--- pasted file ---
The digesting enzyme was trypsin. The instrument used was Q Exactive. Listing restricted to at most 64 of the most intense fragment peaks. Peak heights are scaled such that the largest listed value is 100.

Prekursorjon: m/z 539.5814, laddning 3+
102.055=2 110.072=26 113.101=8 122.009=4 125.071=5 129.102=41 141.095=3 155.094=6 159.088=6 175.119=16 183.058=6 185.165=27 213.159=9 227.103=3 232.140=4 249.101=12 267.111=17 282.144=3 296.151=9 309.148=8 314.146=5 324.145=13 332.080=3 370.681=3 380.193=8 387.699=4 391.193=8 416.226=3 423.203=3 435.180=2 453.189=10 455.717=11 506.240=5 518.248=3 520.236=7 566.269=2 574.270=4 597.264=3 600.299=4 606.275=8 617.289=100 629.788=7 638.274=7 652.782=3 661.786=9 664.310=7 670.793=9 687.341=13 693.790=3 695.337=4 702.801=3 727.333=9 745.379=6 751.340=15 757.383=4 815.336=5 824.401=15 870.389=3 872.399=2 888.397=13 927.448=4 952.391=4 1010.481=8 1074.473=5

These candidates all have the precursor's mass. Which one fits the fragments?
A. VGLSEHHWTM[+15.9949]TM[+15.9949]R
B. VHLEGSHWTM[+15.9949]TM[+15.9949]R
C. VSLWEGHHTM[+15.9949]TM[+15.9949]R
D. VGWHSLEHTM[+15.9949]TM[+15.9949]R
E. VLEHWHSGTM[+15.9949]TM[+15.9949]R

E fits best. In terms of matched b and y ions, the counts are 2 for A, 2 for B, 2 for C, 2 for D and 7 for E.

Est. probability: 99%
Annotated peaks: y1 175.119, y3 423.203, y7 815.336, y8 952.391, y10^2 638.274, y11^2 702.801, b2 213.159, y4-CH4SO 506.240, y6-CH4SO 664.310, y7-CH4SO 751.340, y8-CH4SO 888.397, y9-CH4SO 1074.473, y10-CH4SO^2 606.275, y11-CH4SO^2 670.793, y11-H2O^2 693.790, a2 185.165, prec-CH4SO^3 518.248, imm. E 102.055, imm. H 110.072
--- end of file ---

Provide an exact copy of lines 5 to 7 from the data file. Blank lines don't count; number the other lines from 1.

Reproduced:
A. VGLSEHHWTM[+15.9949]TM[+15.9949]R
B. VHLEGSHWTM[+15.9949]TM[+15.9949]R
C. VSLWEGHHTM[+15.9949]TM[+15.9949]R